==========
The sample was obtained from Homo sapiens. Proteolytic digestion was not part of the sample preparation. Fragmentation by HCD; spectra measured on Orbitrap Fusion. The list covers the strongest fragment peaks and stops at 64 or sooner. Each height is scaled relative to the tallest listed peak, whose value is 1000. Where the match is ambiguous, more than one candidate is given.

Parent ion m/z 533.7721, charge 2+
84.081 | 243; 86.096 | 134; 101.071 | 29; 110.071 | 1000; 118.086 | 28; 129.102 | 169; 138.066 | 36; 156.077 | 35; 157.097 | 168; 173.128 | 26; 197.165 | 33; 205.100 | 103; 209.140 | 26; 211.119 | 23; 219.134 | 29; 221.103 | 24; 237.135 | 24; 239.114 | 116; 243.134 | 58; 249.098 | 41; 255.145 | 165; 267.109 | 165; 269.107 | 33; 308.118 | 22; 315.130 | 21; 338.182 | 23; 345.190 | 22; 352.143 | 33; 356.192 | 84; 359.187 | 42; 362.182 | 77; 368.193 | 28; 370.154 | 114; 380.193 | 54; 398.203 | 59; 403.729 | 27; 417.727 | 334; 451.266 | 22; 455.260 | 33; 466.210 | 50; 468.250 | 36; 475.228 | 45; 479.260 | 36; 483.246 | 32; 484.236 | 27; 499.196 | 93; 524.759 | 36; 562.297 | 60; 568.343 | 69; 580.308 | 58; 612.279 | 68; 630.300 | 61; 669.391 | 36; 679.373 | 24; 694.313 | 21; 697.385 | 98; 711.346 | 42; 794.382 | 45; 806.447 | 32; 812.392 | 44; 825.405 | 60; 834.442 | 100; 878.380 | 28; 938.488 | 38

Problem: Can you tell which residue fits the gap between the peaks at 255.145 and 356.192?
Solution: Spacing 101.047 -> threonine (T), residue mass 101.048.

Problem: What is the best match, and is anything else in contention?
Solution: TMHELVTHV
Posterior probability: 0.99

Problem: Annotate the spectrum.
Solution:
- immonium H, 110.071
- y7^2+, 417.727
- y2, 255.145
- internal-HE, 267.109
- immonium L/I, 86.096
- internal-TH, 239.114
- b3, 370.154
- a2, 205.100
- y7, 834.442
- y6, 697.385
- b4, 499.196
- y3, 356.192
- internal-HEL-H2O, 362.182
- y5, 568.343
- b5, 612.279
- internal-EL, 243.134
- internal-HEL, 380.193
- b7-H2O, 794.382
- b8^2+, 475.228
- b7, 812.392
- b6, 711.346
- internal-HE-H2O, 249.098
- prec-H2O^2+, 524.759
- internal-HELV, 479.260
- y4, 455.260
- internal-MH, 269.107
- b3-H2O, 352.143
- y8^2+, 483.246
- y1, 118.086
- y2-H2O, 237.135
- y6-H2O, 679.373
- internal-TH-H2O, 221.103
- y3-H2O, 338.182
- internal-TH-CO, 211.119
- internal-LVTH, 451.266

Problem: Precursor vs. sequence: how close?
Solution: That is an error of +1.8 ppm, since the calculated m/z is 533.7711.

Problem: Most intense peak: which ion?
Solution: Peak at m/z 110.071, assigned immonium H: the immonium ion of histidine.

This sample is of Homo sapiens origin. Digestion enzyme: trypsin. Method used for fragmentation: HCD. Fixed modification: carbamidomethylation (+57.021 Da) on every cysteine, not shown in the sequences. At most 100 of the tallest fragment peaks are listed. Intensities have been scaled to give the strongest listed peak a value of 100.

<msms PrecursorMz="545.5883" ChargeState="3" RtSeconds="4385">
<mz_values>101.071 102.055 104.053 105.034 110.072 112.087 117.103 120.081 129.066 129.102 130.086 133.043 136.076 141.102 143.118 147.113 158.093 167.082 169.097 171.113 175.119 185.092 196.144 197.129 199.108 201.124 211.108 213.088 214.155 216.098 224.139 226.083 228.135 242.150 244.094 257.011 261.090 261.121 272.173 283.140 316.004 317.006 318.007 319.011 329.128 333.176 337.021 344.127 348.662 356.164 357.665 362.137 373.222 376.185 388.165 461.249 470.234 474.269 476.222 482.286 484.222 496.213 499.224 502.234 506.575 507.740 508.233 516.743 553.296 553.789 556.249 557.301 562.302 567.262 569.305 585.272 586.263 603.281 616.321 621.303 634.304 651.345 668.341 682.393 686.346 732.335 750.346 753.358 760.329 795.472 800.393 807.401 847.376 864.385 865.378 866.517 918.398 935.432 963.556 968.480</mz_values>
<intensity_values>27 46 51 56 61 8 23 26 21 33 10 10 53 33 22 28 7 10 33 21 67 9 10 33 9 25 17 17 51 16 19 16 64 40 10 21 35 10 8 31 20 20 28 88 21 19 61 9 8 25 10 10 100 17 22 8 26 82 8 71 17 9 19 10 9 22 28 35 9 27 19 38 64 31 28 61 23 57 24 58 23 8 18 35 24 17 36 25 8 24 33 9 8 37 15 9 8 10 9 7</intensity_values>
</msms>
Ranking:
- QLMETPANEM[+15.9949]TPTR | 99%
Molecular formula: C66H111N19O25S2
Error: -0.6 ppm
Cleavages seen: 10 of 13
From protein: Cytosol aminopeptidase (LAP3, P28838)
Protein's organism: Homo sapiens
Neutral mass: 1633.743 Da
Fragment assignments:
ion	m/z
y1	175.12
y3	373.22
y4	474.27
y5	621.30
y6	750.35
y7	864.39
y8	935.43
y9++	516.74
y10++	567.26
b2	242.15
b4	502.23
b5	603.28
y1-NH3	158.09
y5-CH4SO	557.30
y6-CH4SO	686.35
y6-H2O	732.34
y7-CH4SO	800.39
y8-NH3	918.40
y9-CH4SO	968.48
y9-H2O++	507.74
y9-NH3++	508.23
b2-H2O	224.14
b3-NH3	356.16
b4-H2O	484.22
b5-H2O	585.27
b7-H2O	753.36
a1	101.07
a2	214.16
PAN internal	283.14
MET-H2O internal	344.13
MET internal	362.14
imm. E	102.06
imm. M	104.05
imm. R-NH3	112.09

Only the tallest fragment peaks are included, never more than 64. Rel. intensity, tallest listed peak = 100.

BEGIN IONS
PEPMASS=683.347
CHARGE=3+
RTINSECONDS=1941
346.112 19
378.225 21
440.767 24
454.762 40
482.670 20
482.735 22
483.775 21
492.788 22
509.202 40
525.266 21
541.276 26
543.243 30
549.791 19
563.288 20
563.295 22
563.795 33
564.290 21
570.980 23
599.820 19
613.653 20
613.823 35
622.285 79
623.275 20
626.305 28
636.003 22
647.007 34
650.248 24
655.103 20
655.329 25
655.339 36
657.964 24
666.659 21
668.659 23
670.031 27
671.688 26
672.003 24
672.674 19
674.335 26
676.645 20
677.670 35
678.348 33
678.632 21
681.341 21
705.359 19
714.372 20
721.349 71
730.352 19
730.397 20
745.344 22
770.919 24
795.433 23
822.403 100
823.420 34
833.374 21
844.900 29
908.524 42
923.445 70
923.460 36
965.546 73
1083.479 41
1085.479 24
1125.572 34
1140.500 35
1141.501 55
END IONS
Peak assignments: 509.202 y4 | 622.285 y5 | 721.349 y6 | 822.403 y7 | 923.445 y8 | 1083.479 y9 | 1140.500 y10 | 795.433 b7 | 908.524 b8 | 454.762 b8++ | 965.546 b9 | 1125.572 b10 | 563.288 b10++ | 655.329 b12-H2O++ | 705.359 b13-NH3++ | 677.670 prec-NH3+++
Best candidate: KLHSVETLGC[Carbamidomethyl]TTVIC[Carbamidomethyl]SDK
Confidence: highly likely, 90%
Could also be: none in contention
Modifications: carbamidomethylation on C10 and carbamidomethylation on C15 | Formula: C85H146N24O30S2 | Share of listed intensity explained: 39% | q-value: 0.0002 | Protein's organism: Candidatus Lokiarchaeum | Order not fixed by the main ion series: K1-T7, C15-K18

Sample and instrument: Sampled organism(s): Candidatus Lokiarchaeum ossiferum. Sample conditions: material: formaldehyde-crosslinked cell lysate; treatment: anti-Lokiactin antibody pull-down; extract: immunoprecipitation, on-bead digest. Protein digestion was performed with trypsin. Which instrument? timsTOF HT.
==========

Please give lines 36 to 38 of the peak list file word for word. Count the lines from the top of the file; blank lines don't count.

- internal-MH, 269.107
- b3-H2O, 352.143
- y8^2+, 483.246